foul ball

Kelly is neatly diminishing the intent of the Occupy protest as it has manifested itself in Nova Scotia. He is, in effect, declaring that the protestors are no more than “campers defying a bylaw”. Yes, they are defying a bylaw. It’s a protest, sometimes it happens that in disrupting the status quo one breaks a bylaw.

The occupiers are not campers. The population of the movement is made up of street kids, the city’s homeless (oh, there are many), and people who are fed up with society as it stands. Before we get caught up in the “get a job” paradigm, know that significant numbers of the occupiers are gainfully employed. They are drawing attention to the disenfranchised in our society and saying enough is enough.

Thus far, Peter Kelly’s response has been to secretly shut them down and deny that it was  intentional, that as an Occupier laid a wreath down on the cenotaph at Grand Parade with a veteran, the police were on their way to Victoria Park to post the eviction notice.

His repeated denials and declaration of camping bylaws are tantamount to saying the protest is not actually a protest, it is people camping.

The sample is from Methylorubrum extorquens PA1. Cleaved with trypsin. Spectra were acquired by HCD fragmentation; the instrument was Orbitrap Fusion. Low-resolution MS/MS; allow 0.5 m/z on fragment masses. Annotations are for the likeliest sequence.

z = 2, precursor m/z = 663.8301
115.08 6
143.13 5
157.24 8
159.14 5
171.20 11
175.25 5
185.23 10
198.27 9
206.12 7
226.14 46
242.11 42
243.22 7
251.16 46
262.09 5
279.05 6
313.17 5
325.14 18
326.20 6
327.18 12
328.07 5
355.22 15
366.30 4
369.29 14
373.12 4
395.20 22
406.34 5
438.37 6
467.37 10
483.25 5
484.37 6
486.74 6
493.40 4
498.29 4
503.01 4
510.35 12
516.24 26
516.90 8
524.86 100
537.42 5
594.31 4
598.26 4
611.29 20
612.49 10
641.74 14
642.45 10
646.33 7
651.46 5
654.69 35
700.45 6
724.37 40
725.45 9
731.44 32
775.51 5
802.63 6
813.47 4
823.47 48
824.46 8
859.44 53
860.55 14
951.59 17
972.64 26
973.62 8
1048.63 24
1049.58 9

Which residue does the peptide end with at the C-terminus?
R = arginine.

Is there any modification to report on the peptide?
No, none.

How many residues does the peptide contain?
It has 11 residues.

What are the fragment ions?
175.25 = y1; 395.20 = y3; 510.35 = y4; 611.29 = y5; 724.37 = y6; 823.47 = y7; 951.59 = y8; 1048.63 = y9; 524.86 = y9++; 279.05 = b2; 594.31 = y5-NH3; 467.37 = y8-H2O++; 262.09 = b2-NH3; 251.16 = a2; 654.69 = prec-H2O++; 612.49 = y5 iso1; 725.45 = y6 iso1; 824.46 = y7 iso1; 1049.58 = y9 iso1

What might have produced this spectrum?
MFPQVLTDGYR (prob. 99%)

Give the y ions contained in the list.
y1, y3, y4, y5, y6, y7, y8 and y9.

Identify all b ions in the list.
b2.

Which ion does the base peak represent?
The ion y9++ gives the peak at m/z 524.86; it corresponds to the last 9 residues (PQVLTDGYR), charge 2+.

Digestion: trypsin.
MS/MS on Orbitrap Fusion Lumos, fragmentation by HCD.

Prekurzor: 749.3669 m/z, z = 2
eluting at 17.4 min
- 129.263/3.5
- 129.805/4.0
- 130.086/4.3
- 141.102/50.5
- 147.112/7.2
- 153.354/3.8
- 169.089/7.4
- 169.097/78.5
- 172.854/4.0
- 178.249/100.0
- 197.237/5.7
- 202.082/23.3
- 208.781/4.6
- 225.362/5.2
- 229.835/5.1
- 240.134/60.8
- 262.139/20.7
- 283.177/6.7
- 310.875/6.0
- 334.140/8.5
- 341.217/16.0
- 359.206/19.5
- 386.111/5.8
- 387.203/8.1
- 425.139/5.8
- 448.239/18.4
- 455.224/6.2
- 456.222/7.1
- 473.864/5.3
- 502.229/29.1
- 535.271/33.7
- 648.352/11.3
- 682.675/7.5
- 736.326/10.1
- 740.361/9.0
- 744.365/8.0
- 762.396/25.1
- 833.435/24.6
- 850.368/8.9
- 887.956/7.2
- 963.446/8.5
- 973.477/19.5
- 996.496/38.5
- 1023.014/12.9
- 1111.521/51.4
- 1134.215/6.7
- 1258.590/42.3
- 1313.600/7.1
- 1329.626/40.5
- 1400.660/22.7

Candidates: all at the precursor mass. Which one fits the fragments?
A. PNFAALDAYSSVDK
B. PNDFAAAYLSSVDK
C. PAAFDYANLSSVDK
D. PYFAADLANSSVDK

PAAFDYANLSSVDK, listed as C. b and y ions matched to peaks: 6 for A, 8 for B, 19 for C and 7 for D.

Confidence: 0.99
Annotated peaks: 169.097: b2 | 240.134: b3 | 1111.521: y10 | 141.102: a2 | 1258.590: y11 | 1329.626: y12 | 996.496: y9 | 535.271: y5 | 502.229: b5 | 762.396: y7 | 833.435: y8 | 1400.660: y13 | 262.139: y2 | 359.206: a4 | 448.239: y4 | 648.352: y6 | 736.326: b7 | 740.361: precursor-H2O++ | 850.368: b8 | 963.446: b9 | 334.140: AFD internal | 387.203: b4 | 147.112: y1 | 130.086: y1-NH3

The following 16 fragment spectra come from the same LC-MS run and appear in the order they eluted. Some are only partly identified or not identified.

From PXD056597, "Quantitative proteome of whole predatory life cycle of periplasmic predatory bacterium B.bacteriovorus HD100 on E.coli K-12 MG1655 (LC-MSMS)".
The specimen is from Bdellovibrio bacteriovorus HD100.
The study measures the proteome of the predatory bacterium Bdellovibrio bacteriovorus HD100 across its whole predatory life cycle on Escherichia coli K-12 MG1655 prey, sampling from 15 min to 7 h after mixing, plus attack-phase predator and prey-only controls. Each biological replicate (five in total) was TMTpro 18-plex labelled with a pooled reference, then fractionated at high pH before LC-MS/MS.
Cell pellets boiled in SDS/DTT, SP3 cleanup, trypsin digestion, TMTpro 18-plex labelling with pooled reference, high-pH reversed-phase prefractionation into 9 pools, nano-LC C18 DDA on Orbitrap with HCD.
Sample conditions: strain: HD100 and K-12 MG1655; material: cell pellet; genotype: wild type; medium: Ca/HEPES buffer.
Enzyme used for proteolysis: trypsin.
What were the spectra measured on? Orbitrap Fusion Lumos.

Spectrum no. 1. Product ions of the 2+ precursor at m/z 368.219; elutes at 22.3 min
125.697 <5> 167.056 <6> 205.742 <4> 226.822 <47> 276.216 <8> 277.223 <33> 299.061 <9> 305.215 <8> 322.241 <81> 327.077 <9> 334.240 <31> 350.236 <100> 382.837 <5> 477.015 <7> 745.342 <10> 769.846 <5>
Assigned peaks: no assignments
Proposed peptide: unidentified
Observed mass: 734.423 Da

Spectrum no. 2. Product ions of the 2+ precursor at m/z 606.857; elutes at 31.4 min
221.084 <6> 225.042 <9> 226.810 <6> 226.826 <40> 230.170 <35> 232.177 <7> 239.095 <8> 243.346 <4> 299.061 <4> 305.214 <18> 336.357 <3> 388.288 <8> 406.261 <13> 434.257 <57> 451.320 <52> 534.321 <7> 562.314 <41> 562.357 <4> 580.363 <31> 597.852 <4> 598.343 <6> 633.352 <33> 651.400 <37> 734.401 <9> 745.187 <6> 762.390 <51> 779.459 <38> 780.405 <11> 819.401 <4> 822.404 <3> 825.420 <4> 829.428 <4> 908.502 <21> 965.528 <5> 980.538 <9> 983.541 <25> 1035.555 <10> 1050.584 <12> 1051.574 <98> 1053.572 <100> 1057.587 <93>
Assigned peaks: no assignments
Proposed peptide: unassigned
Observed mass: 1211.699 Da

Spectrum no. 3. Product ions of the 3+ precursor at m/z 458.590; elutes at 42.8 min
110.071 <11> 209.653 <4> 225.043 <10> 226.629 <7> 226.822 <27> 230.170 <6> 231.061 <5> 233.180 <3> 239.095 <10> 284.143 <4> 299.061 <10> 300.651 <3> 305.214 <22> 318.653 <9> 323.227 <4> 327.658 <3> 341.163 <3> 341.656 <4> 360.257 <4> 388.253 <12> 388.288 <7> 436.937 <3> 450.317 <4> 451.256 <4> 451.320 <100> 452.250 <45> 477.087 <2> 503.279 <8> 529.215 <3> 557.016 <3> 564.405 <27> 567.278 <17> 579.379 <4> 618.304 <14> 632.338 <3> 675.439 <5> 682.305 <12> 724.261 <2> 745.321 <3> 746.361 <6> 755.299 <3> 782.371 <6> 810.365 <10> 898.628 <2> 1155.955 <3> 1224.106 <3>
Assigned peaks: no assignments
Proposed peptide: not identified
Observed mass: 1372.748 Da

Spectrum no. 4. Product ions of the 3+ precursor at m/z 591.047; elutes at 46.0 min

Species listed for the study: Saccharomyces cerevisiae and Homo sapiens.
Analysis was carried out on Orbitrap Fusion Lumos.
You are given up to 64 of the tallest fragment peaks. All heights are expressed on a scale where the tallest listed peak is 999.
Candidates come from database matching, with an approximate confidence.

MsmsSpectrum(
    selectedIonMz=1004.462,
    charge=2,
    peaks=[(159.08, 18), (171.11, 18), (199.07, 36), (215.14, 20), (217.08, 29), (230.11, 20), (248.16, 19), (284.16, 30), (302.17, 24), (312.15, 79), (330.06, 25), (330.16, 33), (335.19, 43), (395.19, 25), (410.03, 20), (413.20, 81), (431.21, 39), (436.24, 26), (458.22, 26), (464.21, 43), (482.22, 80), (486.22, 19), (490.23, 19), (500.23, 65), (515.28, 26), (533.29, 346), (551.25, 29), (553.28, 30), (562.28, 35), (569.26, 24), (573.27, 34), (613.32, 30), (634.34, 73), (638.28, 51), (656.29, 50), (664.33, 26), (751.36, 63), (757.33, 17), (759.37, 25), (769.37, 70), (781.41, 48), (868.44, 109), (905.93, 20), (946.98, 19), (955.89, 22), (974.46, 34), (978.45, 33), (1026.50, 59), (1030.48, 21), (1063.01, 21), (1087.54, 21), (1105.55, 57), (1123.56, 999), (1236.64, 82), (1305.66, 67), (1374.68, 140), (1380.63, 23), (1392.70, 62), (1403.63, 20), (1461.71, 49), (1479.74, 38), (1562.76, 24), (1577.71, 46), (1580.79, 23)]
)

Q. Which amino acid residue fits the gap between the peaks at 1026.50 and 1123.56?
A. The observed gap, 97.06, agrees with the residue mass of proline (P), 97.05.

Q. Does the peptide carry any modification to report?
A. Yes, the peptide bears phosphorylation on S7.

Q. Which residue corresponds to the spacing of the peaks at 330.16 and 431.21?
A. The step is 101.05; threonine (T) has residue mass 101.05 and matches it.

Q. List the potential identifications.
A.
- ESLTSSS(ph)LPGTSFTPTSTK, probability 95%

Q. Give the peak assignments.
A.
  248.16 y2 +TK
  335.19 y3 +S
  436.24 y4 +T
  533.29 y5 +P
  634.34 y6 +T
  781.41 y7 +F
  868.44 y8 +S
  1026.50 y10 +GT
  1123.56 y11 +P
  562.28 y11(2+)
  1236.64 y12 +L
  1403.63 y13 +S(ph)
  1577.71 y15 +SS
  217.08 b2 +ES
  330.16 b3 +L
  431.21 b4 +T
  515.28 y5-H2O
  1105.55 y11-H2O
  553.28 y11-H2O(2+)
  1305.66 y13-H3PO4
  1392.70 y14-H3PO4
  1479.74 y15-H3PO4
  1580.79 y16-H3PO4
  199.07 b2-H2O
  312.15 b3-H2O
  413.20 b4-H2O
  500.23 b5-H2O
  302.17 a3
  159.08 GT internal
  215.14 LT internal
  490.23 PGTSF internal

Let me ask you, when you go camping, do you establish a food tent to feed those who cannot do so for themselves? Do you establish a medical tent, complete with addiction services? No? Huh. Interesting, when I was there, helping to quickly empty a tent I picked up a big container labelled “med tent”. You don’t see one of those at your long weekend, beer-swilling camps.

The protestors are not petulant children. They are peaceful, non-violent individuals intent on drawing attention to the faults in our society and caring for one another in their own way. And now, they’re angry.

As I stood in the rain on Friday, my camera poised and hastily wrapped in the red bag our Chronicle Herald comes in, a woman before me wailed, “YOU CANNOT TAKE MY HOME!”. Her home.  We, in our warm houses can think it ridiculous this woman considered a tent a home, but she did. She was scared, wet and her partner had just been arrested for trying to protect their home. Intertwined with the Occupy movement have been the city’s homeless.

solidarity rally

The solidarity rally, held on Saturday was flanked by police. Occupiers were angry and as one woman pointed across Grand Parade at a particular police officer to say, “HIM! He left bruises on my neck!” and lead a chant of “What’s your name?”, my daughter turned to her father with wide eyes.

“Daddy, I thought the police are supposed to protect us and Mother Earth?”